In the month of October 2011, we lost a giant of a man, Dock Fielder Jr. Dock was a man whose sense of commitment to Black progress is truly missed in our community, now more than ever. I state that fact with no fear of contradiction, because currently none exists, a complete void of Black political leadership. Those of us who were around during Dock’s era of leadership often had various views of Dock. Those persons with degrees often looked upon him as an uneducated politician and generally uninformed, others viewed him as a tough guy who was a loan shark, but it is my conviction that most persons did not really know Dock.
Dock and I met in the early 1940s as we played football together on Bedford Avenue at Ammons Field. Over the years we did not see each other that often. He moved to East Liberty (Larimer section) and became active in the Democratic Party. After graduating from Fifth Avenue High School I eventually went to the Army, got married, fathered three loving daughters, and I became involved in politics. I joined the ranks of the Republican Party and remained active from 1954 to the 1970s.
We moved to East Liberty where Dock and I reunited and formed a relationship that I became his left-hand man, and Tommy Martinelli was his right-hand man. Yes, we were absolutely friends until his death six years ago. Over the years I observed the growth of Dock Fielder and witnessed firsthand on many occasions as he would challenge the Governor, county commissioner and the mayor for the betterment of Black persons.
One Saturday we were having a ward meeting and the magistrate stopped in and said to the committee persons that “in the next couple of weeks he would make up his mind if he was going to run for reelection.” Twelfth Ward Democratic Chairman Dock Fielder stood up and said, “I have made your mind up for you, Eddie Tibbs will be the next magistrate. It’s Black folks’ turn. Eddie, stand up so he will know who you are.”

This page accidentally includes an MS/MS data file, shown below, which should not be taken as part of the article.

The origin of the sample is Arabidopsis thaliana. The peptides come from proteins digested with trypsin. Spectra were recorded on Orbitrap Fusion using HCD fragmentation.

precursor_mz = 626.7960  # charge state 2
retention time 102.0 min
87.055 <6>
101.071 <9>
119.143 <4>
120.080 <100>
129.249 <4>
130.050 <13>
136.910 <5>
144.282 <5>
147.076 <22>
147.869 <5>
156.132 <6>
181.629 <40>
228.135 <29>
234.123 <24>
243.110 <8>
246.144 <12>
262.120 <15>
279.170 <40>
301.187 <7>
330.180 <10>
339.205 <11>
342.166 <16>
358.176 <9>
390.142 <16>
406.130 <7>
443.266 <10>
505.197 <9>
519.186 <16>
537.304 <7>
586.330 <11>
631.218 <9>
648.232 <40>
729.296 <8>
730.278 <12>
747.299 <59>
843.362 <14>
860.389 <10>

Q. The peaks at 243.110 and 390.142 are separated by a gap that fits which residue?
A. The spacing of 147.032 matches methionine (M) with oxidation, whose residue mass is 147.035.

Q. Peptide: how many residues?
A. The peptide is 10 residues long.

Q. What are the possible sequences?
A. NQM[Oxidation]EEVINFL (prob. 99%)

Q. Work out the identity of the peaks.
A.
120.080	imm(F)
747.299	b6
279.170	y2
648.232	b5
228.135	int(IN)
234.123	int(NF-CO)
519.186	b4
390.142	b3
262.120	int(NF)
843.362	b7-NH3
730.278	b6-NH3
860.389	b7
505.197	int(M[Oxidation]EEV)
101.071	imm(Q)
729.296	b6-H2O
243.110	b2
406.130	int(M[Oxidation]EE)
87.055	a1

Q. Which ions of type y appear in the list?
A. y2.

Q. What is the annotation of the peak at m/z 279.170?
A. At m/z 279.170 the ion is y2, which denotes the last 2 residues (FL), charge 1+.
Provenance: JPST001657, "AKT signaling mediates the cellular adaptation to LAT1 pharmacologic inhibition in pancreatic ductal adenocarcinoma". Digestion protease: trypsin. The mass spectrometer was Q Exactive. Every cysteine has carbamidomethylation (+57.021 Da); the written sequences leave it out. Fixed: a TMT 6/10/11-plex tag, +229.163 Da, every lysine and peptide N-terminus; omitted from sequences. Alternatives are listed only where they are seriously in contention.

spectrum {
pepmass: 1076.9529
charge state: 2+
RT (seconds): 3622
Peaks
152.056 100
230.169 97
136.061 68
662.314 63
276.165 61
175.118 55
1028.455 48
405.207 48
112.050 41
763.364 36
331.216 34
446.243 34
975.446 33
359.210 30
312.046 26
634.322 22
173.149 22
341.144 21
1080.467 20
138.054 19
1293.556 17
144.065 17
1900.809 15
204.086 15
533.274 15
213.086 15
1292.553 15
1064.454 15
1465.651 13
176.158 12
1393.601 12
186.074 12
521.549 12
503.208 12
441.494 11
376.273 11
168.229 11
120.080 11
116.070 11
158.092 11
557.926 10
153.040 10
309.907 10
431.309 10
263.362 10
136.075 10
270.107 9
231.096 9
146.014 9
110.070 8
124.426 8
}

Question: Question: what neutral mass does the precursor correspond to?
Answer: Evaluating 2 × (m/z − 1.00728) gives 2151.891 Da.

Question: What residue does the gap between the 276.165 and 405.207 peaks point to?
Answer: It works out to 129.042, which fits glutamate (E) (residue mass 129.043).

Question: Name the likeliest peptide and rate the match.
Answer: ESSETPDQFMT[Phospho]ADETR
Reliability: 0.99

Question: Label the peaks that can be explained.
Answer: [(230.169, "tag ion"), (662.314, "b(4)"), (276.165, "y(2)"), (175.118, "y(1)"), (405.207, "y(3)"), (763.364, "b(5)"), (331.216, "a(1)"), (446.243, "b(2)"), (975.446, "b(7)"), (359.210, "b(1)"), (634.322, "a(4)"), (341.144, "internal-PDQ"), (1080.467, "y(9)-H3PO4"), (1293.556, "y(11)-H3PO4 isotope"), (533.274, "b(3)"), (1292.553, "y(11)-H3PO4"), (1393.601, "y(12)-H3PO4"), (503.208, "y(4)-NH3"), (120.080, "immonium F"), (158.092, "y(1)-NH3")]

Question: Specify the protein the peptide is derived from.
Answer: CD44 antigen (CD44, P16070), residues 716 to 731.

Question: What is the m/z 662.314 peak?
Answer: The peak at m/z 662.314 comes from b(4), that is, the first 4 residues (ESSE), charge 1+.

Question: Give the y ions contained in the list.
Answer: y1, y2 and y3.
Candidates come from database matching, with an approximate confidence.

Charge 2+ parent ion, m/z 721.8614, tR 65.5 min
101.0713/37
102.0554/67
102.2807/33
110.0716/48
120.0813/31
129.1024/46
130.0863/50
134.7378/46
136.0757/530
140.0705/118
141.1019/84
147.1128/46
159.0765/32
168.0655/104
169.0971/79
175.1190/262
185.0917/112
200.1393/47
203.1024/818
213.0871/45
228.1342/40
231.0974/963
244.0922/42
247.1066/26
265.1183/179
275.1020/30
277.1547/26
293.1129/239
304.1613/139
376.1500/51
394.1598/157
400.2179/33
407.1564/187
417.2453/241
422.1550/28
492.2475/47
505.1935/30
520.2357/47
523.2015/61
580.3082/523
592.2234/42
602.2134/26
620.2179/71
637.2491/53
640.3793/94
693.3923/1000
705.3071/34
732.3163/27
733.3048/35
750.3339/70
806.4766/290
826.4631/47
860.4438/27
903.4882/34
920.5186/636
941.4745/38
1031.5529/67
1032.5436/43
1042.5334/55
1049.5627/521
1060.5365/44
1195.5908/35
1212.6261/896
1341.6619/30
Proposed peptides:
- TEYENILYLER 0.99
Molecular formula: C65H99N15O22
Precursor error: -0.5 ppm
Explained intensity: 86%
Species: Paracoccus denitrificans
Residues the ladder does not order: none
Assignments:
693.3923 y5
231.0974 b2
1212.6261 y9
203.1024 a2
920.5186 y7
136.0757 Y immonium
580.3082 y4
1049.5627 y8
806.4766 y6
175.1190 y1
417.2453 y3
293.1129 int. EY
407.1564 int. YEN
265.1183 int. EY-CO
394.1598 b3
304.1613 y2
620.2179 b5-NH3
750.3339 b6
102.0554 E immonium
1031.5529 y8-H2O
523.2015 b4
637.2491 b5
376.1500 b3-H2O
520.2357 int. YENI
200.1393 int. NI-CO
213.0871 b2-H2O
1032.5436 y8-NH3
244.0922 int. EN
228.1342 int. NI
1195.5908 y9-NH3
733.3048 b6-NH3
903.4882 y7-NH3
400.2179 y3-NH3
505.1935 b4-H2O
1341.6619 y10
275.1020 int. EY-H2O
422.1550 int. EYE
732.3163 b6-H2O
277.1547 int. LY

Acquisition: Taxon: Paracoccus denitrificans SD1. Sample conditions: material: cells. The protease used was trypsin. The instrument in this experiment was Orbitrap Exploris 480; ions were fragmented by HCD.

One day we were standing on Larimer Avenue and a person whom Dock had gotten a job for was being teased because he loved Dock. The individual replied by saying, “See that house across the street that needed some repairs, and the girl going in the door, she is a student at the University of Pitt, and that new car my wife just drove off in, that is the result of the job that Dock provided for me.”
I recollect the day I was in Dock’s office Downtown and his secretary had gone to lunch, a lady walked in, Dock asked me to see who she was and what she wanted and I did. She stated that she needed to see Dock and thank him, and Dock invited her in. She presented her business card and she was a PhD. The lady said, “You don’t know me, but 22 years ago you were responsible for me going to work and tomorrow I am retiring and I just wanted to thank you.” Dock asked, “Who are you?” Her response was, “Years ago I was having trouble finding a job after graduating from the University of Pitt, and I told my father. Daddy said, ‘Let me ask Dock Fielder,’ and you gave my father an application for Allegheny County, and the rest is history.”
Dock asked, “What’s your father’s name?” and she replied, and Dock simply said, “I knew him well, he was one of my committee persons.”
I would venture to state that Dock was responsible directly or indirectly for over 1,500 persons of color being employed; not one other Black person in this city can make that claim.
Dock Fielder Jr. was not perfect, but my Bible declares that “There is none perfect. No not one.”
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